The Truth About Bottled Water

September 22, 2011

For more than 50 years, the International Bottled Water Assn. (IBWA) has assisted and regulated bottled water production in the U.S. Water Quality Products Associate Editor Leslie Streicher recently talked to IBWA Vice President of Communications Tom Lauria about the benefits, myths and environmental impact of bottled water.

Leslie Streicher: How is bottled water regulated?

Tom Lauria: Bottled water products are produced in single-serve PET plastic bottles, 3- or 5-gal home and office deliver jugs, as well as glass bottles and aluminum cans. All are federally regulated by the Food and Drug Administration (FDA) and are subject to rigid federal standards.

Types of water contained in bottled products include spring water, artesian water, distilled water and purified municipal tap water. Bottled water labeling must accurately indicate what type of water it contains.

Bottled water must comply with the Federal Food, Drug and Cosmetic Act, while the FDA’s bottled water regulations must follow U.S. Environmental Protection Agency (EPA) tap water standards.

All forms of bottled water contain either purified tap water or natural water from deep, protected underground aquifers. Bottled water can often contain minerals from either the source or added during the purification process.

Streicher: What are some common myths about bottled water?

Lauria: For too long, critics pretended that we just fill the bottles out back with a garden hose. Bottled water is a safe, healthy consumer product. At a July 8, 2009, hearing before the U.S. House of Representatives Subcommittee on Oversight and Investigations, an FDA official testified that no major illness or safety concerns have been associated with bottled water in the past decade.

Also, EPA scientists and researchers have estimated that tap water consumption is the cause of more than 16 million cases of acute gastrointestinal illness in this country every year.

Streicher: Why is bottled water an important product?

Lauria: During disasters— hurricanes, floods, wildfires or just a water-main break—bottled water is a lifesaver. But even at home, many of us lead busy lives and rely on the convenience of bottled water. We reach for it instead of other packaged beverages that may contain caffeine, colorings, sugar or artificial sweeteners we may want to avoid.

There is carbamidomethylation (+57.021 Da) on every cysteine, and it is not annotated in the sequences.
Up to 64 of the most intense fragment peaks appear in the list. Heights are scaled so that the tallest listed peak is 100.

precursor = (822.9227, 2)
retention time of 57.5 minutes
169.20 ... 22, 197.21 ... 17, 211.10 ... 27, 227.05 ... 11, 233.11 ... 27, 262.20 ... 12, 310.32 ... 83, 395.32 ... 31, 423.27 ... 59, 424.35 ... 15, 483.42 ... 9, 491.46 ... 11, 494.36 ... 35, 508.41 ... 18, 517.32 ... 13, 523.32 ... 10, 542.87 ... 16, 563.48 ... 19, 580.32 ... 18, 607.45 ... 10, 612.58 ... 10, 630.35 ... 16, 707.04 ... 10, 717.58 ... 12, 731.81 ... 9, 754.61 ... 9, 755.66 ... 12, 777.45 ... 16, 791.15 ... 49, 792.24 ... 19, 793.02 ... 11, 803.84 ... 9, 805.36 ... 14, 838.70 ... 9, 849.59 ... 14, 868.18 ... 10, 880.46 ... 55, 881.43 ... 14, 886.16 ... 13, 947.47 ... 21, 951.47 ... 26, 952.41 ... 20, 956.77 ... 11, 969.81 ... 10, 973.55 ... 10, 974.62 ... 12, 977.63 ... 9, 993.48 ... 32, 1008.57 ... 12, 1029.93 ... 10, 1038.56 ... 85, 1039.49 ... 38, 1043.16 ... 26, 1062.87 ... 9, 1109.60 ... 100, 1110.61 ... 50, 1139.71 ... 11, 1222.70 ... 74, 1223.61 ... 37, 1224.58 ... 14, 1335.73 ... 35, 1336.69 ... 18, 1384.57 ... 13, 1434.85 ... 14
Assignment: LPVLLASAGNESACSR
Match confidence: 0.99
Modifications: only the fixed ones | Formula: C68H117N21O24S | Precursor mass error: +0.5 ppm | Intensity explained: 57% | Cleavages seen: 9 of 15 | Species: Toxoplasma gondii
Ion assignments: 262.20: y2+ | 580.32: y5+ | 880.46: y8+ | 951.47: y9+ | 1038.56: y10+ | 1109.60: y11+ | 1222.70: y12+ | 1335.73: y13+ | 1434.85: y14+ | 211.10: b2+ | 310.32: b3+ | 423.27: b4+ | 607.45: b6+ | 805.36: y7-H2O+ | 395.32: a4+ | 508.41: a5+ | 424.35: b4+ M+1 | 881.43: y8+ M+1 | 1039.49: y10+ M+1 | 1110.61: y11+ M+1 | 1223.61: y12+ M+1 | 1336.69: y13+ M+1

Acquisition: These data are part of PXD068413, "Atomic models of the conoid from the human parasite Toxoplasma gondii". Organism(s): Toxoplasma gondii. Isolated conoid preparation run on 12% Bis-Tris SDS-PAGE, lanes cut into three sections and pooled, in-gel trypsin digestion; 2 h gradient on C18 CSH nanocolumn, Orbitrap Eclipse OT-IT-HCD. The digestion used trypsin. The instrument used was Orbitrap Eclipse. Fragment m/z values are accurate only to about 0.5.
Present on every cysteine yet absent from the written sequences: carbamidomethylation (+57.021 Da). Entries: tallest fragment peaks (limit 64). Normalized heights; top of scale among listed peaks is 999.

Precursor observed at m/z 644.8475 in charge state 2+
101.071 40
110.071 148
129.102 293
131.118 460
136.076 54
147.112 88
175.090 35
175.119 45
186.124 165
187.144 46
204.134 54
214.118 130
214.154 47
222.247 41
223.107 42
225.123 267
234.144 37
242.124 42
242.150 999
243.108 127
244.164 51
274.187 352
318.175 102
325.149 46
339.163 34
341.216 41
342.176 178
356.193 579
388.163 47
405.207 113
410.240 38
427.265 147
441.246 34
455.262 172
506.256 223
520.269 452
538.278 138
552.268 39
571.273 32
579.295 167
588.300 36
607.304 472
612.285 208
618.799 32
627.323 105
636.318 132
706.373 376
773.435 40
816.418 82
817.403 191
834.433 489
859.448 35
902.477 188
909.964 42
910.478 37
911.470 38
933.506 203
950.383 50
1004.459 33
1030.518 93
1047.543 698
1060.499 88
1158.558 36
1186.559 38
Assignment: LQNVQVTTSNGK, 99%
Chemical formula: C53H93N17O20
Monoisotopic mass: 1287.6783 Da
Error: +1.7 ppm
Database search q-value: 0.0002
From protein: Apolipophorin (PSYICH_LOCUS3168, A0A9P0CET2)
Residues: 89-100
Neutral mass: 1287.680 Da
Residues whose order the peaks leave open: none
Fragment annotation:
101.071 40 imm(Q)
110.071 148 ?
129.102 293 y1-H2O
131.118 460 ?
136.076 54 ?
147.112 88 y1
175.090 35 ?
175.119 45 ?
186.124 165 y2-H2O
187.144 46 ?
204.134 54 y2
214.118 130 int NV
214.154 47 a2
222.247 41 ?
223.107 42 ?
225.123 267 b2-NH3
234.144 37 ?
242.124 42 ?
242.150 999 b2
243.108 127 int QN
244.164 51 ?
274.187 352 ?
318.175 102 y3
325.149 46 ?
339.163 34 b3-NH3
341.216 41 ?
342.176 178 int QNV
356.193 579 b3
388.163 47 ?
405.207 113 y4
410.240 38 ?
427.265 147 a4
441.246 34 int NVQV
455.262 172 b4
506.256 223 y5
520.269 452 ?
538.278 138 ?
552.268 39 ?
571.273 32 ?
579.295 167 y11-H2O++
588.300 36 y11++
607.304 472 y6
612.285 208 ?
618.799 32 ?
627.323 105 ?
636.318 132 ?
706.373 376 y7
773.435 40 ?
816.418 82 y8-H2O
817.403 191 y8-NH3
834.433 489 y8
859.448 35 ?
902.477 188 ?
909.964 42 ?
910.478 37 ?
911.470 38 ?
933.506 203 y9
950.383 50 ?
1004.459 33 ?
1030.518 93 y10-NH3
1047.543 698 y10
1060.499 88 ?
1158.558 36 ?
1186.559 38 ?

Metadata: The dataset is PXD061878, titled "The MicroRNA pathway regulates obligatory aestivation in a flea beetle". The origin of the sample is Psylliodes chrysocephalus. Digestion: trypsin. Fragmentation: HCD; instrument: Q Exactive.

Some tap water systems can have unpleasant odors, taste and color. For many consumers, drinking bottled water is safe, easy and inexpensive when purchased in bulk.

Streicher: What is IBWA doing to advocate sustainable bottled water production?

Lauria: Over the past eight years, the gram weight of the 16.9-oz, single-serve PET bottled water container has dropped by 32.6%. In 2000, the average PET bottled water container weighed 18.9 grams. By 2008, the average amount of PET resin in each bottle had declined to 12.7 grams. More than 1.3 billion grams of PET resin have been saved today by the bottled water industry through container “light-weighting.”

IBWA is also very active in promoting recycling. Humans need sufficient daily hydration and bottled water delivers it pleasantly, safely, easily and conveniently.

Streicher: How does bottled water production affect groundwater?

Lauria: The bottled water industry uses minimal amounts of groundwater to produce an important consumer product—and does so with great efficiency. According to a 2005 study by the Drinking Water Research Foundation, annual bottled water production accounts for less than 0.02% of the total groundwater withdrawn in the U.S. each year.

Additionally, 87% of the water withdrawn by bottled water companies was actually bottled for human consumption. Because a long-term sustainable supply of high-quality water is the foundation of bottled water companies, IBWA member bottlers recognize the critical importance of environmental conservation and stewardship of all water resources.

Bottled water companies perform hydrogeological assessments, monitor [water] quality and quantity at source wells, purchase surrounding land for protection and recharge of their source, and participate in local and regional water stewardship partnerships on aquifer protection.

Groundwater is a renewable natural resource that is replenished through the hydrologic cycle. The duration of the replenishment cycle is influenced by weather patterns, recharge areas and characteristics, geologic settings and other site-specific factors. When developing and using water resources, it is essential to balanced the replenishment cycle with regional demands.

Tom Lauria is vice president of communications at IBWA. Lauria can be reached at tlauria@bottledwater.org or 703.647.4609. Leslie Streicher is associate editor of Water Quality Products. Streicher can be reached at lstreicher@sgcmail.com or 847.954.7922.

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